I have been an insomniac since I was 16. From my mid 20s it has been a major issue in my life. I have lived on approximately four hours sleep a day. I have spent thousands of dollars in trying to find the answer. I have seen naturopaths, homeopaths, medical doctors, Chinese herbalists, acupuncturists. I have been to a sleep centre where they tried to teach me to sleep. I have tried every imaginable trick to try to sleep. For three years, I stopped drinking or eating anything with caffeine. I would drink warm milk before bed. I would take a run before bed. I would read a book before bed. Have a bath before bed. You name it, I have probably tried it. By the time I turned 30, I decided that I had to learn to accept my insomnia - 'this is as good as it gets' sort of thing. In the worst scenario I would read till all hours of the morning. Having said that, I had to also accept the fact that I was tired most of the time.

I had my son at the age of 31. He was a colicky baby, a terrible sleeper. He also had heartburn at night, which his ped attributed to the fact that my son still breast fed at night, up to the age of 25 months. I never understood the relationship between breastfeeding at night and heartburn, so continued doing it. My main resource and my inability to accept my ped's advise was due to my own travels to primitive cultures, where I saw babies and toddlers breastfeeding constantly; 24/7 days a week and these babies were NOT colicky, did not suffer heartburn. In fact, they seemed very happy, content, and rarely cried. When they did cry, it was more of a whimper rather than the cries I hear in western society.

Being a 30 something Mum, I also was fully aware of what sort of Mum I wanted to be. I had clear visions of being a compassionate Mum; this entailed no spanking, no yelling, but rather validating feelings, finding alternatives whereby both of us would be happy, and in the worst scenario just accepting that my child and I would not always agree, but I would still respect this difference rather than fight it. My son' s temperament, however, tested me to the core and I failed often in living my maternal visions. Yes, I have yelled at my son, yes I have spanked him (to date, three times - he is 2.5 years old and each time I think about it, I do cringe with disappointment with the evidence of my weaknesses). My son, from an early age was high need and wanted full on hands on care, was constantly on the breast, slow to unwind, wanted in-your-face attention, constantly in my arms. In a nutshell I found him draining, and highly strung. I remember when he was only five months old, having this real desire just to throw him across the room and the reality of my feelings shocked me to my core. I am by nature sensitive to other peoples feelings, gentle, gracious, etc. I took him to a sleep centre, where the staff tried to teach me to help my son to fall asleep on his own and all I kept thinking about was "seen this movie before". I thought I was going insane; my son took two hours to unwind before he would fall asleep and when he did, he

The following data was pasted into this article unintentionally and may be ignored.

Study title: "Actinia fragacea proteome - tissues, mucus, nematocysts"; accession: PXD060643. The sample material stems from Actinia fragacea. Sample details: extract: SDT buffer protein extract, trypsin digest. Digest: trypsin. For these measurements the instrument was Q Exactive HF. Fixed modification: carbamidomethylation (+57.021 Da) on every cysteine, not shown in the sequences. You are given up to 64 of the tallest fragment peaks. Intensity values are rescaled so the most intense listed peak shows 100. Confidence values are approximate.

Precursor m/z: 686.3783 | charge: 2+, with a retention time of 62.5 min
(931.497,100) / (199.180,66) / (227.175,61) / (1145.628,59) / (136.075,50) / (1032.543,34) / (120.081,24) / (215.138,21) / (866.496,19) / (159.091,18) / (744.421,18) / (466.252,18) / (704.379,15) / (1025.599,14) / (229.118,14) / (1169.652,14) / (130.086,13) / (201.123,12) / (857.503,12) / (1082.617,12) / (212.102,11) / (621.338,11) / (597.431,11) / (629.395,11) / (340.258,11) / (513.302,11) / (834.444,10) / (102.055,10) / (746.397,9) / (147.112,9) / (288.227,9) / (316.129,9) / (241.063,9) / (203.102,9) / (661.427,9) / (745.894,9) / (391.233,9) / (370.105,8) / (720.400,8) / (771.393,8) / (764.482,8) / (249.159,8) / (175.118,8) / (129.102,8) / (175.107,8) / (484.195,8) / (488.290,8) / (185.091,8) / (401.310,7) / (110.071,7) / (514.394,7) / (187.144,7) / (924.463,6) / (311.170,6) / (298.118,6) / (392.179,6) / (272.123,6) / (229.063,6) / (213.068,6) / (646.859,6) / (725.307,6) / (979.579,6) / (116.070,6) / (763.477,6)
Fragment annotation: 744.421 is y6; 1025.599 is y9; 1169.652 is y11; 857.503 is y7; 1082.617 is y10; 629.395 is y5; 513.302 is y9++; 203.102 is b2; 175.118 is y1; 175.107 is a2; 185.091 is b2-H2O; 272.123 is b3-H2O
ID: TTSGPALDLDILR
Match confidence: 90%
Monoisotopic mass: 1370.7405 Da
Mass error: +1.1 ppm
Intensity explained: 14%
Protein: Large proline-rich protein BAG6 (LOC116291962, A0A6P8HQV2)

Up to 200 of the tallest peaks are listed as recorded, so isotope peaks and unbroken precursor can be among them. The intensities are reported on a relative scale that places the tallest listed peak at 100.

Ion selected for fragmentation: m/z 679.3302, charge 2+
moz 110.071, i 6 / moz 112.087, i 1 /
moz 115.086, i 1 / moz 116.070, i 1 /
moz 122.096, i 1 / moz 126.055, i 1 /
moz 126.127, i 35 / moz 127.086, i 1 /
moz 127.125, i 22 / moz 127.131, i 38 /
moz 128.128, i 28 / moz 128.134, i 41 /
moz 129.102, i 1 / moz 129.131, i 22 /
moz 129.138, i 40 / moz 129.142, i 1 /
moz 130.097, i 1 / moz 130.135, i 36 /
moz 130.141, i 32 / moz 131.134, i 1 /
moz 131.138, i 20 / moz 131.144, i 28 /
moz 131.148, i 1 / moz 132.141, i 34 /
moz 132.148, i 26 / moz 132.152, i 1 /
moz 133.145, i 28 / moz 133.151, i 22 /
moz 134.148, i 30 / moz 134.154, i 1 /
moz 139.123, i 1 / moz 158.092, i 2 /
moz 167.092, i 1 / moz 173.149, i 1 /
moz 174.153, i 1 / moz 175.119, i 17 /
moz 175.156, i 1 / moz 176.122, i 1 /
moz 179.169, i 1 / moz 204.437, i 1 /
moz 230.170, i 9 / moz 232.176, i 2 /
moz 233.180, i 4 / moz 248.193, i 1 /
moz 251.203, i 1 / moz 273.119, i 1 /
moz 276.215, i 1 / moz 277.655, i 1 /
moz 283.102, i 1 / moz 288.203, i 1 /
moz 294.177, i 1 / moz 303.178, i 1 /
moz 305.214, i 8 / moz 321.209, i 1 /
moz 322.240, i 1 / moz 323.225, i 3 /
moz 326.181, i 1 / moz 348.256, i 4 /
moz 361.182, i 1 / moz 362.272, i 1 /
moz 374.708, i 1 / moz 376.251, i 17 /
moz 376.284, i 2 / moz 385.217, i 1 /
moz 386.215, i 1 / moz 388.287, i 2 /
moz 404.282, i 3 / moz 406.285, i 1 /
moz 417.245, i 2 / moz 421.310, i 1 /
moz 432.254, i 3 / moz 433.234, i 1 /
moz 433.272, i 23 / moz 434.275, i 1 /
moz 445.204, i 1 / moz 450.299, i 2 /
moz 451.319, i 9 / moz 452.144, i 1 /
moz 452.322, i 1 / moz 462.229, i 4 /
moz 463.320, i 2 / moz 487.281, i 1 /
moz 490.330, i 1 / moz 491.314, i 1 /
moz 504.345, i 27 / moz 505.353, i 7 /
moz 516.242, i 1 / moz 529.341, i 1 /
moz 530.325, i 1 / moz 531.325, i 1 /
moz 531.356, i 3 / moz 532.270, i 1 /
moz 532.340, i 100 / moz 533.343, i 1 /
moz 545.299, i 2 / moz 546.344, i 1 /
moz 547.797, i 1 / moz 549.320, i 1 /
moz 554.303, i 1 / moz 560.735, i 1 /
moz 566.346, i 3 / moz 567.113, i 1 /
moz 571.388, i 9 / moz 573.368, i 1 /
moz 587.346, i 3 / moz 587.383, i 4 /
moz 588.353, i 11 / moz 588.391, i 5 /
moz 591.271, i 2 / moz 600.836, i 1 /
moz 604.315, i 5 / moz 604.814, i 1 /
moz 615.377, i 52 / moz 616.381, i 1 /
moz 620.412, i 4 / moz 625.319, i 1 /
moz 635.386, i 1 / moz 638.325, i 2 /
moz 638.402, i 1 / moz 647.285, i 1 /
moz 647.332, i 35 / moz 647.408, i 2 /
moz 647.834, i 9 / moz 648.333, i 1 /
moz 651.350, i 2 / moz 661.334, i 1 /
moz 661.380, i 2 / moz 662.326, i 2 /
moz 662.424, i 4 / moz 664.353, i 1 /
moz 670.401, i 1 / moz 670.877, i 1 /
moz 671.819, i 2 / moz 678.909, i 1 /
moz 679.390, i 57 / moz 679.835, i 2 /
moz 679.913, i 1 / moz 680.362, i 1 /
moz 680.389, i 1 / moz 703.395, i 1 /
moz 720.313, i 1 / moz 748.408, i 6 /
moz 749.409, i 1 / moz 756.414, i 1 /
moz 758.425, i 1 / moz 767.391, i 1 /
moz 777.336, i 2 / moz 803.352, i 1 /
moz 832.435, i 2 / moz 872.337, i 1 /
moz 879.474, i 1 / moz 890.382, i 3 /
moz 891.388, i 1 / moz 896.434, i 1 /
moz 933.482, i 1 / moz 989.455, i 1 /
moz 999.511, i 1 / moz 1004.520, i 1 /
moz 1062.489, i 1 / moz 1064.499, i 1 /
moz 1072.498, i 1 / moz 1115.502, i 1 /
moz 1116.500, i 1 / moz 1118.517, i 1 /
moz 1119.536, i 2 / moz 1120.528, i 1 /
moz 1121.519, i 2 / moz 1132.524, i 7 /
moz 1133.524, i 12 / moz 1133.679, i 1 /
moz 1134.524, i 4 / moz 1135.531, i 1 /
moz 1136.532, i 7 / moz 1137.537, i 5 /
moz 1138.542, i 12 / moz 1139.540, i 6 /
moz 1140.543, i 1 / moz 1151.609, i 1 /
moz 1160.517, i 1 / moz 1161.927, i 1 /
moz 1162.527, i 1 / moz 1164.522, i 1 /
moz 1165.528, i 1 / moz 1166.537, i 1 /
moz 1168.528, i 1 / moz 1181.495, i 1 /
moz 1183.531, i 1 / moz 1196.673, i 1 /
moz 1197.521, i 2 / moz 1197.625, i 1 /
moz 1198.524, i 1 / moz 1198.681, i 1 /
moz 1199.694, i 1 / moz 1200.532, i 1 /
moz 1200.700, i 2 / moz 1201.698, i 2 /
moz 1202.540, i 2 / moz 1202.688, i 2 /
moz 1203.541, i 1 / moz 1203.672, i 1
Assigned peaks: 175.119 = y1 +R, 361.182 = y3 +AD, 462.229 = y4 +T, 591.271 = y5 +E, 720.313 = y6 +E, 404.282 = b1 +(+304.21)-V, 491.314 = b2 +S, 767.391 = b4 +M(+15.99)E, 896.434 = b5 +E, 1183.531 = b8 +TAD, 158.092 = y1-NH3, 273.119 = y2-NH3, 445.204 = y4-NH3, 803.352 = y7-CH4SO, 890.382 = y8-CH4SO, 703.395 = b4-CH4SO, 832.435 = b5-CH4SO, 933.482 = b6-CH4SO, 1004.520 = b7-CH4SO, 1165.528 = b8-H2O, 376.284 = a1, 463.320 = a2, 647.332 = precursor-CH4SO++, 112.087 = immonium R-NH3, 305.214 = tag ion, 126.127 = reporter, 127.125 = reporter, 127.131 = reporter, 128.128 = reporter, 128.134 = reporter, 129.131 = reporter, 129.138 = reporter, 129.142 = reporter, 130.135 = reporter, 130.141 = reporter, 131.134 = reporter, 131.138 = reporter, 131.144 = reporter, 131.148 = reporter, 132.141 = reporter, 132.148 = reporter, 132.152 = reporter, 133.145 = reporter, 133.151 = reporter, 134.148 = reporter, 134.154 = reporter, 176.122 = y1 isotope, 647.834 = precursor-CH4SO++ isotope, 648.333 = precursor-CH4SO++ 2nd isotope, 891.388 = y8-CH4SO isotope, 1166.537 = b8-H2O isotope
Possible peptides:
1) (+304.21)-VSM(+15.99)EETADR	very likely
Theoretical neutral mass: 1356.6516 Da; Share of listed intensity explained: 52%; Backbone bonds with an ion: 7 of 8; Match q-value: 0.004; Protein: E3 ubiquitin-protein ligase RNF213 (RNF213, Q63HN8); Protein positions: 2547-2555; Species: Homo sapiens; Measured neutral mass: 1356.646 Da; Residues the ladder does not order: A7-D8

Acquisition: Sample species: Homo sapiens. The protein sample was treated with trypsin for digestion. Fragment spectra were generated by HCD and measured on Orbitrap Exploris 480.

would sleep only for one hour, waking up and then would demand the breast to go to sleep again. After the sleep centre experience with my son, I decided to go by my instincts; one thing I was sure about was that I would never let my son cry it out, no matter what. Part of my reasoning stemmed from 'what if he has the same problems as me? Maybe its genetics?' another real reason for me was 'he must be waking up for some reason?'...to my mind, it may be hard to fall asleep, but once asleep, a person wakes up for a reason...so I decided that if my son woke up every hour, I would just learn to live with that too and together we would get through it. I put up with it literally till my son was 25 months old and by that stage, I am sure the night nursing was more a habit rather than a real need, ie, whatever was causing the night waking as an infant/baby, no longer existed by the time he was a toddler.